Type – Museum
Location – Myvatn, Iceland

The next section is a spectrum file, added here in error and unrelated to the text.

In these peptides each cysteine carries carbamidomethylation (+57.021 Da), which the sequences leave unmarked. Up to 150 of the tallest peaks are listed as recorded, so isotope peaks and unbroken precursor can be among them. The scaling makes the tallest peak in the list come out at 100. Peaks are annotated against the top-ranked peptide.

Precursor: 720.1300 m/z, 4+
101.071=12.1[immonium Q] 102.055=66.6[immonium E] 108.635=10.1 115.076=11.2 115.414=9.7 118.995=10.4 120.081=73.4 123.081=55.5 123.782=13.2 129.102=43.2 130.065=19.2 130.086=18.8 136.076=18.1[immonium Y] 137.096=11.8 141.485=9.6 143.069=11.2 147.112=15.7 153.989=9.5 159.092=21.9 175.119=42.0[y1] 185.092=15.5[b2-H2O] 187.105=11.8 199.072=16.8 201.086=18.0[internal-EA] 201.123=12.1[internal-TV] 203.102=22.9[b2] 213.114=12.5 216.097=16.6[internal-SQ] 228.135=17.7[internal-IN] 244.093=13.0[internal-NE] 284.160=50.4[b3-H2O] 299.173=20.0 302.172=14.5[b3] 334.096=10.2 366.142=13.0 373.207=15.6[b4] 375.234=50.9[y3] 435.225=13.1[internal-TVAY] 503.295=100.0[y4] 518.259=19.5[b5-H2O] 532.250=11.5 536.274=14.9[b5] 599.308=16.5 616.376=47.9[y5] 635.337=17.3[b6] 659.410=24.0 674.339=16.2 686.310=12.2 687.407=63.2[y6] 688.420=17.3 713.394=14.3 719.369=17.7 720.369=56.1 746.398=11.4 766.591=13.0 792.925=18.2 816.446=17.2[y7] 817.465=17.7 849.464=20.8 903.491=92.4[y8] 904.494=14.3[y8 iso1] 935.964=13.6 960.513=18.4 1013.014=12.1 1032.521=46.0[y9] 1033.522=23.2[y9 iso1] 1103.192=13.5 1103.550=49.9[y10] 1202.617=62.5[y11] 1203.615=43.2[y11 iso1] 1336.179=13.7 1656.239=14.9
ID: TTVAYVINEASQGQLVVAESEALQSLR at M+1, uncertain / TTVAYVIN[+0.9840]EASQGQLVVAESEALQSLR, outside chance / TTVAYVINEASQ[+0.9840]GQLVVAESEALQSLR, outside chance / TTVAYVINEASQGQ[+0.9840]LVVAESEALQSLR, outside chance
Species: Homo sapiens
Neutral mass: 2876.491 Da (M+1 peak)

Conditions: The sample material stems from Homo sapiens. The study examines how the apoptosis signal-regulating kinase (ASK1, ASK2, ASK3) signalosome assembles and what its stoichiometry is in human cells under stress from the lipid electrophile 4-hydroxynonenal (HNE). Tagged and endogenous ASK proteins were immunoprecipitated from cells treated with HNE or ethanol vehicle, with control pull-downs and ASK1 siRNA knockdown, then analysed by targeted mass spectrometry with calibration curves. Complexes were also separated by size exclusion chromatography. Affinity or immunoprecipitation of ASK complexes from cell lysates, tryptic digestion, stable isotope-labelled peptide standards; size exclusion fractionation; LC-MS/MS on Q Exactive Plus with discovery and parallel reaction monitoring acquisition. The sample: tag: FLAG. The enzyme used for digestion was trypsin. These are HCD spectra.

Iceland overwhelms you with the beauty of its nature—the breathtaking views of landscapes with lava fields, glaciers, rocky mountain ridges, stone-strewn tundra, overgrown with grasses and mosses, picturesque lakes, geysers, streams, creeks, and waterfalls. It goes without saying that Iceland is a country of volcanic land unique in its nature, which has engendered numerous myths and legends. The Iceland Volcano Museum Complex is situated in the northern part of the Iceland, in the vicinity of Lake Myvatn and Hverfjall, one of the greatest ancient volcanoes. The north of Iceland is famous for its natural hot springs, lava rocks, lakes and, of course, Northern Lights. Building a museum in this natural context calls for an architecture that would not only incorporate and reflect the unique natural phenomena and distinctive features of the landscape, but also become its organic extension. The construction process has to be geological in nature. Its architectural appearance must allude to some ancient structures which, over the course of time, have turned into geological formations. The museum should become, as it were, a setting for an ancient saga. These musings, together with the subject matter of the museum, natural historical and cultural context, have led us to formulate the following founding principles for our project. Building as Part of the Landscape One of the longer sides of the rectangular plot is bounded by the Ring Road, which goes to Lake Myvatn in the west. The other sides face the rocky flatland, overgrown with grasses, mosses, and dwarf shrubs. On the southern side, one sees, in the distance, the grand towering Hverfjall volcano. The museum building fits organically into the landscape, but is not defined by the formal boundaries of a rectangle, though it remains inside of them. The car park for 100 cars and 10 buses also blends perfectly with the flatland. We use volcanic crushed stone for road’s paving, and the design lines are not rigid, but look as if they are naturally formed, while the many paths and trails leading to the museum act to do away with the feel of rigid, rational geometry. We see the museum building as part of the natural park—the beginning of many interesting footpaths. From the side of the road and car park, the museum assumes the appearance of a grass-covered hill, formed as if by nature herself, with only some parts of the volumes, clad in anthracite volcanic stone, peering out. The paths and trails, flowing in all directions like streams from the car park, take you not only to the entrances of the museum complex, but also to the hill itself, and having ascended and descended it, one can carry on strolling through the flatland. Orientation As mentioned above, the museum complex is part of the landscape and the starting point of the walking tour in the magnificent natural park. It is likewise reflected in the orientation of the building. From the side of the road and car park it resembles a gently slanting natural hill, with slightly jutting out stone volumes of the main entrance, office entrance, staff and technical block, as well as the exhibition hall—the dominant volume. In contrast to this, on the south and southwest sides, more volumes jut out from the steep side of the hill. These are to be used mainly by visitors, office staff and other personnel. These volumes of different height, clad in lava stone, with large stained-glass windows that provide a vista of breathtaking views of the flatland, lava fields and the majestic Hverfjall volcano, coupled with the hill’s slopes, work together to form the rather small interior museum area. It appears to be concealed by the building from the human world, but open to the world of northern nature and the land of mythical volcanoes. This area is to serve as a venue for various events, perhaps concerts and performances during the midnight sun in the summer and the spectacular Northern Lights in the winter. Cultural and Community Center The museum is not only an exhibition space. The building also houses spaces for short-term as well as permanent employees, a cafe, and an information center. The museum is a place that can be used to host events not only for visitors and tourists, but also for local residents. Icelandic sagas, rich in events, with all the accompanying heroes, gods and creatures, born of the nature of volcanic land; the tales of spacious, high-ceilinged halls, where people gather and feast, and where stories are told and legends are made—all of this makes up the cultural, historical, and social context, which is reflected by the museum building. The main spatial elements in the structure of the museum are the spacious, high-ceilinged halls—rectangular volumes, or “four-walled spaces,” as we call them. They reflect the primary functions of the program: the main entrance hall, information hall, exhibition hall, and cafe hall. There are other rectangular volumes: the office employee block, kitchen block next to the cafe, staff and technical block. The volumes of the main entrance and office entrance passages are likewise rectangular. These rectangular spaces face one another and are linked by passages that have circular or elliptical layout. We call these spaces that resemble lava grottos the “one-walled spaces.” In addition to this, we have created a hidden inner geyser courtyard—a space for meditation, a place under the open sky. This ellipsoidal in its layout courtyard links the volumes of the exhibition hall and main entrance passage. Hierarchy, Proportions and Materiality The rectangular volumes differ in size and proportion. Thus, the spaces intended for visitors of the museum, such as the information hall, exhibition hall and the cafe hall are created in accordance with the concept of the irrational proportion, based on the ratio of a square to its diagonal. However, the space of the main entrance hall, where visitors begin their tour of the rest of the museum complex, is cubic, symbolizing “the beginning.” The volume of the office block, just like the other aforementioned rectangular blocks with their designated functions, intended for office employees and kitchen staff, are created in accordance with the concept of rational proportion and represents themselves as two, three or five squares in layout. It was important for us to employ this partly archaic concept of hierarchy and proportional structure of the spaces because this approach lends the kind of archaeological air to the architectural structure that is commonly found in ancient buildings which, as we have already mentioned, is precisely what we strove to achieve. Thanks to this, the resulting structure gained a certain scale, appearing not as one extended building, but rather as a cluster of small houses that are partially concealed by the landscape. This, in turn, renders it reminiscent of the local architectural culture, which gave birth to the unique traditional Icelandic turf houses. It should also be mentioned that this design solution, together with the use of geothermal heating, makes the museum building energy-efficient. Outside, the visible volumes are clad in volcanic stone, and the walls are made deliberately massive. The construction of the foundations, walls, overlaps and roofs are made from concrete that is filled with the same stone, and inside the spacious halls, except for the exhibition one, the walls are lined with oak paneling, while the grotto aisle spaces, linking the rectangular volumes, are in cast black concrete, bearing a resemblance to a volcanic cave. As you walk through these dark grottos, feeling as if you are journeying through the bowels of the Earth, you soon find yourself in the light-filled grand halls, filled with warmth, events, and the energy of life.